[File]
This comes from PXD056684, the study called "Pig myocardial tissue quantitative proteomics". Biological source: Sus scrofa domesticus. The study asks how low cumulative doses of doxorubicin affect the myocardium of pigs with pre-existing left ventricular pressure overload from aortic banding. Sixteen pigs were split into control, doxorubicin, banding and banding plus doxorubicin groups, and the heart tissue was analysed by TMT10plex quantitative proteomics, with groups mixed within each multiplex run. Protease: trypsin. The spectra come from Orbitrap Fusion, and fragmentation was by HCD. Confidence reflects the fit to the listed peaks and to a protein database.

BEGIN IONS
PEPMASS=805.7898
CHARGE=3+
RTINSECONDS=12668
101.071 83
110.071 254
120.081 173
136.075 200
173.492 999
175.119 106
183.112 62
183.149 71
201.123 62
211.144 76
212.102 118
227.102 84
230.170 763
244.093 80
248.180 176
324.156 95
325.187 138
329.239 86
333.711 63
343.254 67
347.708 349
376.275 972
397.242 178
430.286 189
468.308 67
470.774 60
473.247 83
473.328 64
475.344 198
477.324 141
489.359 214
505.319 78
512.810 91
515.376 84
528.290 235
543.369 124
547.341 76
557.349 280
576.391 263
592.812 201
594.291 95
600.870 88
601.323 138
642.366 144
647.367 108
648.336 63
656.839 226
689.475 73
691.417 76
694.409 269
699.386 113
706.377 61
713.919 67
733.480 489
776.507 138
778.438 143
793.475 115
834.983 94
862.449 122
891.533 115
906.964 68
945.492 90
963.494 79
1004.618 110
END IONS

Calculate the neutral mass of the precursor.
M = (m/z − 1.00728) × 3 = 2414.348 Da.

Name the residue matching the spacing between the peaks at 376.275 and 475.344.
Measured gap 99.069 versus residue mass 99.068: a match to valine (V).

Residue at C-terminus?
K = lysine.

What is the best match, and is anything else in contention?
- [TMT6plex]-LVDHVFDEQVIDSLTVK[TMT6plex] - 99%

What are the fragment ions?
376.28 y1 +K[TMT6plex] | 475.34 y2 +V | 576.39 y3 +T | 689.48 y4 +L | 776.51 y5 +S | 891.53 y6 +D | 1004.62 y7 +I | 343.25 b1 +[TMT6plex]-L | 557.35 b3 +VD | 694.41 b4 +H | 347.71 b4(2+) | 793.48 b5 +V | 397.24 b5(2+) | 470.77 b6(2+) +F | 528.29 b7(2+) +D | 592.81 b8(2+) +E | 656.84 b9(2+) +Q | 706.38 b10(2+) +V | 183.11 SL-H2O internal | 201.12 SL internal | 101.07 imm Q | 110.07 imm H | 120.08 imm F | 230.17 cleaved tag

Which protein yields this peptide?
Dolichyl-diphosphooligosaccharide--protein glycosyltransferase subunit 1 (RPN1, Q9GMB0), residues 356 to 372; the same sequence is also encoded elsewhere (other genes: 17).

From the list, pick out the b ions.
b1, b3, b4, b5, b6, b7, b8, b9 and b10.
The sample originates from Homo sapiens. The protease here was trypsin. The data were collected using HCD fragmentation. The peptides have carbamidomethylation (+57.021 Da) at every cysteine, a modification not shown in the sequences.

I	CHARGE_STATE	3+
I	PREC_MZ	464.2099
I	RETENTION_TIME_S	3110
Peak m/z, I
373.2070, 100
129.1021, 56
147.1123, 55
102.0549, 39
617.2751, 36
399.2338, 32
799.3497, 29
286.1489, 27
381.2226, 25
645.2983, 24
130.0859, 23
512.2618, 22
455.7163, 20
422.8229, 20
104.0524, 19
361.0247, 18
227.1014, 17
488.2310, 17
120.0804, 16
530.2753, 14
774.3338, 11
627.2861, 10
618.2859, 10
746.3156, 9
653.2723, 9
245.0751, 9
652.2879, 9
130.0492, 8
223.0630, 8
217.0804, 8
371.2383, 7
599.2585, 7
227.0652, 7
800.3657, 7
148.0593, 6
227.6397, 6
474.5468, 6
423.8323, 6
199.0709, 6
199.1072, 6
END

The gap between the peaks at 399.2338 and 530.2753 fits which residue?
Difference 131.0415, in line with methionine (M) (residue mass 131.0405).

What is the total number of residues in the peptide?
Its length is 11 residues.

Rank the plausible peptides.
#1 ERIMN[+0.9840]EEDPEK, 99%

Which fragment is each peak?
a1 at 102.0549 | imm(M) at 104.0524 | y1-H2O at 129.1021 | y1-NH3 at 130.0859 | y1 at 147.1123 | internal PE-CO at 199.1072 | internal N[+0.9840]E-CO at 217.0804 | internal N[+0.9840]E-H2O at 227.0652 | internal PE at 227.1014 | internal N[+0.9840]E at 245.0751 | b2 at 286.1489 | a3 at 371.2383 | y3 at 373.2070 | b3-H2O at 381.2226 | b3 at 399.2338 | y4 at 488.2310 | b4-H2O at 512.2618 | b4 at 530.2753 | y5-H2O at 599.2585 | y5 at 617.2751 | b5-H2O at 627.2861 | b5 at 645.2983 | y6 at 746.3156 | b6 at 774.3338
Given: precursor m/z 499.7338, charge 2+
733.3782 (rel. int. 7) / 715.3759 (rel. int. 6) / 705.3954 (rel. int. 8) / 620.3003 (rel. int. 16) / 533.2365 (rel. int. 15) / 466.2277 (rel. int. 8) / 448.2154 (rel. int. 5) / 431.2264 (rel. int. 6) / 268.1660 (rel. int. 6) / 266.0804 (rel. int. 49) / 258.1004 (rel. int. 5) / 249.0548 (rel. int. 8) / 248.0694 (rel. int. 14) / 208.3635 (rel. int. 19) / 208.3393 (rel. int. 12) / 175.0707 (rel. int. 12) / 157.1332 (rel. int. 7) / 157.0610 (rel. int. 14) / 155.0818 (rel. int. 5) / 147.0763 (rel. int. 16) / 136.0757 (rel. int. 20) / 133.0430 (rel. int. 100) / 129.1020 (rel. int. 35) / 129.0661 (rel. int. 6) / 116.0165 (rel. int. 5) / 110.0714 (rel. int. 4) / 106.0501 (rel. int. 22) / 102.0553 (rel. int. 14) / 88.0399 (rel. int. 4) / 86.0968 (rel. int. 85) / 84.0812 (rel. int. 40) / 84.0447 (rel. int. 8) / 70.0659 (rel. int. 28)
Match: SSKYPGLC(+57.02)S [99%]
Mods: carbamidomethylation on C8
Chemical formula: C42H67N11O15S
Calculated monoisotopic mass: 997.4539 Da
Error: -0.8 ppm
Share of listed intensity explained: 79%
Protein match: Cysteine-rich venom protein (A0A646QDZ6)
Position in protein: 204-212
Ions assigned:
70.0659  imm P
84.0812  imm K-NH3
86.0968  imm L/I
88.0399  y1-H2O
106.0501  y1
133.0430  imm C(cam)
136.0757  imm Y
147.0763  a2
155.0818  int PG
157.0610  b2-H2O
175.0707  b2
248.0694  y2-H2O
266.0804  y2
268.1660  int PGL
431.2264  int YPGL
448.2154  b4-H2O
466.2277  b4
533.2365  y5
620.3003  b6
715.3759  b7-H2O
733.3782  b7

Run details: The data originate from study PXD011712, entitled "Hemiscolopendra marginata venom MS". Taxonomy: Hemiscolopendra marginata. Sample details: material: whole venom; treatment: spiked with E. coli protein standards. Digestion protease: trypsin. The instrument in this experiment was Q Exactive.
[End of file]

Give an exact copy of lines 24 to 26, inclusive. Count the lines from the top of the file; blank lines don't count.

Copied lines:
333.711 63
343.254 67
347.708 349